In the end I suggest you save up buy a good air compressor something you won't regret wasting your money on you can never buy a big enough one because the possibilities for use are endless and things you wouldn't be able to use with a small one you will with the larger one even if it's something you don't plan on using now in the future you will been there done that already!

Lorenzo

longwood8 said:   that compressor is only good for running nail guns, filling car tires, etc. Anything more and it will run continuously and then burn out.

A good buying guide is found here Northern Tool Look at the tool you want to use and see what the requirements are.

Also, Harbor Freight is great for what I call disposable tools. Something you will only need a few times or for a particular project. But an air compressor is an essential tool you will use for many things. Pay more now to save later.


100% agreed. According to that northen tool chart that thing is only good for small nail guns. Also agree about the Harbor Freight comment- there is a reason they are so inexpensive. You can maybe count on them for a period of time after you buy them, but generally don't buy stuff from there that you expect to use for a long time.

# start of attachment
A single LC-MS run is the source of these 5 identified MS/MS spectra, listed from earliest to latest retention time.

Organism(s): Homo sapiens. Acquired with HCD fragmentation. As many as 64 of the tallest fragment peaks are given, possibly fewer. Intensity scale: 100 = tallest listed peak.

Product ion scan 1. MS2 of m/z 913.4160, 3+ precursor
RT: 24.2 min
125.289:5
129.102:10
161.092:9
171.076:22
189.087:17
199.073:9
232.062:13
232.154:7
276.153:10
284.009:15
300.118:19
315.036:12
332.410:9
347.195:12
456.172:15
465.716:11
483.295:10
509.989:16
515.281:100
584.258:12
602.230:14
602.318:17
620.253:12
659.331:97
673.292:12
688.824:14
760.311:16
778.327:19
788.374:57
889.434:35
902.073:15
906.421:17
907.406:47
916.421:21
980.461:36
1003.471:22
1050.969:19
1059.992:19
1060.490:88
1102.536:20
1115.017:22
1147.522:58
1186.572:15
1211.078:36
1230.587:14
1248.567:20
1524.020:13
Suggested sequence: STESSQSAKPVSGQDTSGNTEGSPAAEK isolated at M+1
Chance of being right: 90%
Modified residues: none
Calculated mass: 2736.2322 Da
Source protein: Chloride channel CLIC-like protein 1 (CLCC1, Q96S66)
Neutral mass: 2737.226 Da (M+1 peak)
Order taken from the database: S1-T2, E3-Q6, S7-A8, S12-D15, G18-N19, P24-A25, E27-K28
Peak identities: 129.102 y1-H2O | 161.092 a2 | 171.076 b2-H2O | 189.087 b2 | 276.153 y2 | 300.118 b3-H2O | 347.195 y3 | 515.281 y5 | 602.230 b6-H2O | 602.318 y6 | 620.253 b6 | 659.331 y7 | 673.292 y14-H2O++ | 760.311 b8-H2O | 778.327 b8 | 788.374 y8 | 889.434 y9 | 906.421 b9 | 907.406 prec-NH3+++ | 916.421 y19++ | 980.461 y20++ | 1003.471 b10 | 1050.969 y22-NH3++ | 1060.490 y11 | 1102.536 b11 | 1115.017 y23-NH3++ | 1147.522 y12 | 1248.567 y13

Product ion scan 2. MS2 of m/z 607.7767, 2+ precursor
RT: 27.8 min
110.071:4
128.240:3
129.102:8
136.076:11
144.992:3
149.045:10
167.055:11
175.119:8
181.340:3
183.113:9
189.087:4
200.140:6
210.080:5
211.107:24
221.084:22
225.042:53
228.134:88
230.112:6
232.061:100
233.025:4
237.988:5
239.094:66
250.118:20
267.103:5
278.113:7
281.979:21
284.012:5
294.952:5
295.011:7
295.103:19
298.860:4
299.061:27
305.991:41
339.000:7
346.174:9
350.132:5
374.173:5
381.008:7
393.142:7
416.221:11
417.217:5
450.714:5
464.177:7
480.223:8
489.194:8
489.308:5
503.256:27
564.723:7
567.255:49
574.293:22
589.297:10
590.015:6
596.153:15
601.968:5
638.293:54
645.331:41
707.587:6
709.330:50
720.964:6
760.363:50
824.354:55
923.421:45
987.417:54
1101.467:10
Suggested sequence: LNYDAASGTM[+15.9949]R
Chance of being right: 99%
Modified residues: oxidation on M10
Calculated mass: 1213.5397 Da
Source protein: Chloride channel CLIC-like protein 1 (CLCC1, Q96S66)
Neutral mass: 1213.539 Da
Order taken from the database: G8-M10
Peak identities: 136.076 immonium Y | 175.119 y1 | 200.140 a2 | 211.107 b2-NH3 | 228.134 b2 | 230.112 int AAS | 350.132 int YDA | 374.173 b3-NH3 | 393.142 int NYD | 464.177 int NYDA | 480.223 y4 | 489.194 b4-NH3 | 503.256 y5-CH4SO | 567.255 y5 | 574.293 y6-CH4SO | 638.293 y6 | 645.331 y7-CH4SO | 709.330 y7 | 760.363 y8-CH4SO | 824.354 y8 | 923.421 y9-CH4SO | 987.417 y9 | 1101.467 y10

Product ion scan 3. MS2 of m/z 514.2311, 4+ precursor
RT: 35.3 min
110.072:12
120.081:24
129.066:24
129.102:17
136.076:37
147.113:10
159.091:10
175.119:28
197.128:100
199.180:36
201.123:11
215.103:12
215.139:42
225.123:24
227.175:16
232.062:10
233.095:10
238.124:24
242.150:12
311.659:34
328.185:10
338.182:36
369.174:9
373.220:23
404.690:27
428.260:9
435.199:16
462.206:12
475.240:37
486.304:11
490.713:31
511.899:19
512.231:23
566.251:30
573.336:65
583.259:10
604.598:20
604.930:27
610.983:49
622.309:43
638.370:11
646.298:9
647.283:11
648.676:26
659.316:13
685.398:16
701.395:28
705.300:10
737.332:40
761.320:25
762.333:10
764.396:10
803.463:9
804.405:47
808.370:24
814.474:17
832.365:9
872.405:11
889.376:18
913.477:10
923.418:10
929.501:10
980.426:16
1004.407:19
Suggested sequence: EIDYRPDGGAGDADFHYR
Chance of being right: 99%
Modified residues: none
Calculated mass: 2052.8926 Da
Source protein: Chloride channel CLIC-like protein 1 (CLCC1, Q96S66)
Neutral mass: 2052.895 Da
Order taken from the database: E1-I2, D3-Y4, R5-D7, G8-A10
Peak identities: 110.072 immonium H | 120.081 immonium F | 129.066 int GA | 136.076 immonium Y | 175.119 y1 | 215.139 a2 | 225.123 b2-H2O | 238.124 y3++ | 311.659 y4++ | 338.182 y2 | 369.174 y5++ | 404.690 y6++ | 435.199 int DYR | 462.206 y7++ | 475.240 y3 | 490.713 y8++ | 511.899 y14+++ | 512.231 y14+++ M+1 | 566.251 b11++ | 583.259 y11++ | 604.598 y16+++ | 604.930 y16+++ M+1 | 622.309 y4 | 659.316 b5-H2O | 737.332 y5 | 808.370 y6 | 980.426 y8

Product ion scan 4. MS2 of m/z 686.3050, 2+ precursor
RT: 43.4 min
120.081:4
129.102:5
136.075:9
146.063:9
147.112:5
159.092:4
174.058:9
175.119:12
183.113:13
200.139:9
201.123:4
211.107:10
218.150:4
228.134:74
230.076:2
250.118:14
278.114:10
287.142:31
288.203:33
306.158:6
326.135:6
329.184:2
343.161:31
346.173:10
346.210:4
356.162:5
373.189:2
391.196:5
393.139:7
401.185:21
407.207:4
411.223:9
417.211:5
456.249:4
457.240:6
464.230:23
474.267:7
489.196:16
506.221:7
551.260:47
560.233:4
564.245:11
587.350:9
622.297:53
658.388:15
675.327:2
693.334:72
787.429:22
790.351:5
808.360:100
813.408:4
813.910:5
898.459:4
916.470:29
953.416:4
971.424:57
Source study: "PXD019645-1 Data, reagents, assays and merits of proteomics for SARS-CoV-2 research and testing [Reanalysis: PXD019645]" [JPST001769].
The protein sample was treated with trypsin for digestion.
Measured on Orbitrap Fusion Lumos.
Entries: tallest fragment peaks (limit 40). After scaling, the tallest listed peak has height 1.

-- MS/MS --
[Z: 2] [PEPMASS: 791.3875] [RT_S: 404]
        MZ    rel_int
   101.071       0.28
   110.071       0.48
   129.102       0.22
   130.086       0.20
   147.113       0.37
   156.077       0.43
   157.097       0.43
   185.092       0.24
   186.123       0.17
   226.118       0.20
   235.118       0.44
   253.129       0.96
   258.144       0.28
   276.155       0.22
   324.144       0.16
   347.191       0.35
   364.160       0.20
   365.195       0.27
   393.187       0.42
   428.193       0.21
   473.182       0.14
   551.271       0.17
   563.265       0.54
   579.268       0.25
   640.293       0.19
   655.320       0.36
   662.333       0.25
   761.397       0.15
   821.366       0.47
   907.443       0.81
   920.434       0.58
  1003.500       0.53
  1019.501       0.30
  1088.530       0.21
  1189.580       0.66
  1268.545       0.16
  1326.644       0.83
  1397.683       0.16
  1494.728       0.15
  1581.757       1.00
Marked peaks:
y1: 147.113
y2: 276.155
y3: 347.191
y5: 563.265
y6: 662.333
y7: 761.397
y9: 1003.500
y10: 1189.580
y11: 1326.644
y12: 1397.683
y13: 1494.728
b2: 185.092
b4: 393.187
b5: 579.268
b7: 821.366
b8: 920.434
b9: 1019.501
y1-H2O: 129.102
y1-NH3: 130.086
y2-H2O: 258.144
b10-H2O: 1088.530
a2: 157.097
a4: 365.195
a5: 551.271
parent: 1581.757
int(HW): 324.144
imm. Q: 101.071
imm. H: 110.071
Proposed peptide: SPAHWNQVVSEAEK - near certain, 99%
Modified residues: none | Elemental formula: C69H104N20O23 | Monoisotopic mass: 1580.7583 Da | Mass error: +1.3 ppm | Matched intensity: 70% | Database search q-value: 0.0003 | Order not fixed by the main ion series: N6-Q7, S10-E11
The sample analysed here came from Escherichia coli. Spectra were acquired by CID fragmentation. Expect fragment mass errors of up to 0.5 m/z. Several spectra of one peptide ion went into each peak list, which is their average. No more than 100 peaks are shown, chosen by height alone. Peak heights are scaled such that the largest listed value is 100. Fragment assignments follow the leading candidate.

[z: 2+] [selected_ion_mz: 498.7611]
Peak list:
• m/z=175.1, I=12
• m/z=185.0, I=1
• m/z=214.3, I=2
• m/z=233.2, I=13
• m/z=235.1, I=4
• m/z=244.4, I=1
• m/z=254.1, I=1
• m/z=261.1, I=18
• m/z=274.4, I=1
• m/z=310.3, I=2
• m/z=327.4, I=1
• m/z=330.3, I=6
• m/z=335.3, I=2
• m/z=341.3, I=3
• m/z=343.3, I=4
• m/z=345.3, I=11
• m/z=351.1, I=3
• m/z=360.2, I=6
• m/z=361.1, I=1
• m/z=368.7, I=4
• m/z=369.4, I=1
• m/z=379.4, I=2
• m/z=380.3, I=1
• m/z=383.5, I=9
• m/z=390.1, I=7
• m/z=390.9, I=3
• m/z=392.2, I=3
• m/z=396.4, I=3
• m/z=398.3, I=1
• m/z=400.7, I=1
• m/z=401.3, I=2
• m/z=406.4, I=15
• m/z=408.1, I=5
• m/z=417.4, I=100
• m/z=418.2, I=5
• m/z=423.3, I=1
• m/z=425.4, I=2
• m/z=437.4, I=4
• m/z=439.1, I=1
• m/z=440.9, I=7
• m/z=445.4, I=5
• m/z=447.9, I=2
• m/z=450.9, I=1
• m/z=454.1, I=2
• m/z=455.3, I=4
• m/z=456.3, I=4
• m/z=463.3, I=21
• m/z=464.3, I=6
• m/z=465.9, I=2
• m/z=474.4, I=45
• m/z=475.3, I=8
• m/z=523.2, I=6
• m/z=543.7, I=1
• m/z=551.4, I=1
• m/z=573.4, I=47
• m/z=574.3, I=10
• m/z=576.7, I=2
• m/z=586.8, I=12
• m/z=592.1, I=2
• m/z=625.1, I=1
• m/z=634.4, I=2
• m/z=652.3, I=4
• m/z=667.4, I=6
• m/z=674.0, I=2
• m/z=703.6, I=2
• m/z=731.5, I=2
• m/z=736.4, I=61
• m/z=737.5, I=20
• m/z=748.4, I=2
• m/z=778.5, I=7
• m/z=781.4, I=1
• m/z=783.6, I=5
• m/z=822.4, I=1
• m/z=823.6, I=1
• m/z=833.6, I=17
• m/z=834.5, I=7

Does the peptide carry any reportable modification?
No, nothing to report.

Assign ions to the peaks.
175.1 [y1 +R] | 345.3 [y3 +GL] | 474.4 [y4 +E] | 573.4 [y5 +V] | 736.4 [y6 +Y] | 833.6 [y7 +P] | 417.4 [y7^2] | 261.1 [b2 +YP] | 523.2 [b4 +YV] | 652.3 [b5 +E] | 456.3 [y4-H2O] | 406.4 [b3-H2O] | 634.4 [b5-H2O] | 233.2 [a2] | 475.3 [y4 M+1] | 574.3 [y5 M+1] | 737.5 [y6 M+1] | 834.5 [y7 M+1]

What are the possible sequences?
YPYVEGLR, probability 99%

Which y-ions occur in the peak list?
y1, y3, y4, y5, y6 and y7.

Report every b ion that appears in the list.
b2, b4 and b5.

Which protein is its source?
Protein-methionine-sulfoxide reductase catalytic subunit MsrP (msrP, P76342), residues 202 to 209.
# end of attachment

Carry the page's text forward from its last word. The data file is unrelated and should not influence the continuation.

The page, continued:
BradMajors said:   NB. In my town, air compressor powered automotive tools are not allowed to be used at residential addresses.Anti-safety, pro-electrocution law pushed by the local funeral industry?

BlueLetterD, the Campbell-Hausfeld catalog can give you an idea of the minimum CFM & PSI needs for various air tools. Their budget tools tend to have some of the lowest CFM requirements, so you definitely don't want a compressor that can't meet them for any tool that needs continuous air flow, like a paint sprayer, grinder, or sander. 1 CFM @ 40 PSI and 0.6 CFM @ 90 PSI are really, really low, and the only paint gun practical to use with that would be an internal mix, pressure feed gun (OK but not great for house painting but fairly lousy for car painting). You need at least 2-4 CFM @ 40 PSI for an external mix, siphon feed gun (good for car paint, worst for house paint).

For what you want to do, dont even bother.

I am eye-balling now http://www.harborfreight.com/2-1-2-half-hp-10-gallon-125-psi-air... with:

# Air delivery: 5.3 SCFM @ 90 PSI
# 6.2 SCFM @ 40 PSI

What do you think?

BlueLetterD said:   I am eye-balling now http://www.harborfreight.com/2-1-2-half-hp-10-gallon-125-psi-air... with:

# Air delivery: 5.3 SCFM @ 90 PSI
# 6.2 SCFM @ 40 PSI

What do you think?
You can run a lot of tools continuously from a compressor with those ratings, but you may want to check reviews at HFreviews.com because different compressors with similar advertised ratings can vary a lot in actual performance. Also compressors that are slightly smaller (8 gal., 4 CFM @90 PSI) are sometimes the same price from Sears (Craftsman = DeVilbiss) or Home Depot (Husky = Campbell Hausfeld).

oiless you can hear 12 houses away.

oiled you can hear 10 houses away.

i have the bostich from Lowes which is close to that one and have built a few 12x24 sheds with framing gun from Harbor Freight. ( the blue one ) yea i had to wait several times for compressor to catch up, but i suck and i am slow so it dont matter.